A good reminder, certainly, thanks for that. I’ve been so stuck in more traditional thinking, that I could only be an Architect or a Linguist with those degrees. I was afraid my education would be deemed somewhat useless if I would make yet another u-turn but I see that I can absolutely turn it to my advantage in regards to UX. It’s also encouraging to hear how many here have approached UX from so many different backgrounds, I guess there’s really no straight path to it, at least not yet.

Interesting! Thanks for pointing this out, that could be a fun angle to approach. I wonder whether a stronger background in Computational Linguistics would’ve benefited me here, but that was actually a specialization in my Master’s that I didn’t choose. While coding interests me, I decided to focus on Cognitive and Historical Linguistics. But in any case, that could be a further option to look into relating to UX.

Just wanted to thank everyone again for their helpful replies, this community is so welcoming. I’m feeling much more confident that I can transition my education into useful UX skills, along with some online courses. On to that, then!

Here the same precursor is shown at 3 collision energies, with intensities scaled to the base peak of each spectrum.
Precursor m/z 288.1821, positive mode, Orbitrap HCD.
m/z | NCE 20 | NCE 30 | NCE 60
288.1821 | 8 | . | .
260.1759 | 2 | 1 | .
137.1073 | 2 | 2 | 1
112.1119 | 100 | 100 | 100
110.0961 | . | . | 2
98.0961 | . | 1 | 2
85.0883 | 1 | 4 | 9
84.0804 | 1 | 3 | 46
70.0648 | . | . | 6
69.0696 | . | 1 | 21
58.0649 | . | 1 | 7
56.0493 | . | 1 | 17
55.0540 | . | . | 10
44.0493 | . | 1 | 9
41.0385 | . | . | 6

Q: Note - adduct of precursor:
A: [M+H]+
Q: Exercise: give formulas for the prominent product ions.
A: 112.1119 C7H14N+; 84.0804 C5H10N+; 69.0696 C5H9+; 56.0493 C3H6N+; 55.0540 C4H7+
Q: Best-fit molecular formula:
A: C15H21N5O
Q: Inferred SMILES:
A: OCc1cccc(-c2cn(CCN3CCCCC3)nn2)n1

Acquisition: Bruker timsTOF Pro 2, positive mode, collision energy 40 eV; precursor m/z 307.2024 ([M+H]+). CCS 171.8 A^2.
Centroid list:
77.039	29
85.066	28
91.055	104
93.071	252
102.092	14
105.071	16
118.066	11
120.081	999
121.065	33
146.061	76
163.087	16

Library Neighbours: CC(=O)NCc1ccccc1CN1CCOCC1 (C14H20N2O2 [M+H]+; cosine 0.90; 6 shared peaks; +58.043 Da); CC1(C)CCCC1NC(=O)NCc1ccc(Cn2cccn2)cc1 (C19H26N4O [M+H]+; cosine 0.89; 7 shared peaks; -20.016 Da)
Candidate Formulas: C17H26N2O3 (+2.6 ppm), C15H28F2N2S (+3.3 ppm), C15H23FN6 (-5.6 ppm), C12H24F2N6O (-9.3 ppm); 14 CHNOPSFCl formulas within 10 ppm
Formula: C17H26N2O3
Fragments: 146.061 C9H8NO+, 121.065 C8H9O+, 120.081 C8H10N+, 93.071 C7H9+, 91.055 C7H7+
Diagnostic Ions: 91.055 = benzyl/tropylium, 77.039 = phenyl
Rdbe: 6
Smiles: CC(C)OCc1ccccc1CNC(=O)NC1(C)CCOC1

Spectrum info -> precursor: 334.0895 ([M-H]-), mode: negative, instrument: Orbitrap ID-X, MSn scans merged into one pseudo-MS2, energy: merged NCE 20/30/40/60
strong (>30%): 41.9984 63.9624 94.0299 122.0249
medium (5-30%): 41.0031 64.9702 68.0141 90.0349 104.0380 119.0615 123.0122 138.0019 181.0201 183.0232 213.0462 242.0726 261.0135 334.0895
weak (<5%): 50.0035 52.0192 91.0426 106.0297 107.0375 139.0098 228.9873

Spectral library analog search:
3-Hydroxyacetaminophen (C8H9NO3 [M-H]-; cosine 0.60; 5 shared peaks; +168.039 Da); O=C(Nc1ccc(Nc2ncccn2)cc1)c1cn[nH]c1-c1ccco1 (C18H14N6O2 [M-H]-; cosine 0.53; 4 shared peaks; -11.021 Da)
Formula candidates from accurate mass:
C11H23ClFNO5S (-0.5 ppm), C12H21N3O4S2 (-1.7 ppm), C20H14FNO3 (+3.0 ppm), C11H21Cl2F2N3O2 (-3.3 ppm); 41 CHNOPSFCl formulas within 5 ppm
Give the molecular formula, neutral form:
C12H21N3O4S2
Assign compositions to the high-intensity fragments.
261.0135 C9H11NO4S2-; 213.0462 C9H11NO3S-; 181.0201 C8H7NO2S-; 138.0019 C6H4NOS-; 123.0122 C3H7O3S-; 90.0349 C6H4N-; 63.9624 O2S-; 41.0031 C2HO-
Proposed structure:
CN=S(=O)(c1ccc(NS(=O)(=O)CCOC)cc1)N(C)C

#10

Hi @asabryndis44! Welcome!

You’re not alone in these feelings. I am also 30 and 5 months pregnant! I have a theatre degree, a background in non-profit fundraising, and now I’m working as a paralegal at an immigration law firm. I’ve been all over the map too!

I just finished a UX Certificate course which was full of people in their mid-30’s from all different backgrounds - one of them was an architect transitioning into UX.

If you’re excited by UX, I’d say, just hit the ground running! There’s always room in the profession for people who are excited about it.

Best of luck with your journey, and with the new baby!


#11

A quick bit of background on me and my career path:

I started my professional life as sports journalist, before flaming out and taking a job as a call center rep. I eventually moved to being a corporate trainer, then onto internal communications for a major credit card provider, then onto a training designer, then a software engineer, then an interactive digital designer and developer, and finally onto a position as a UX Engineer.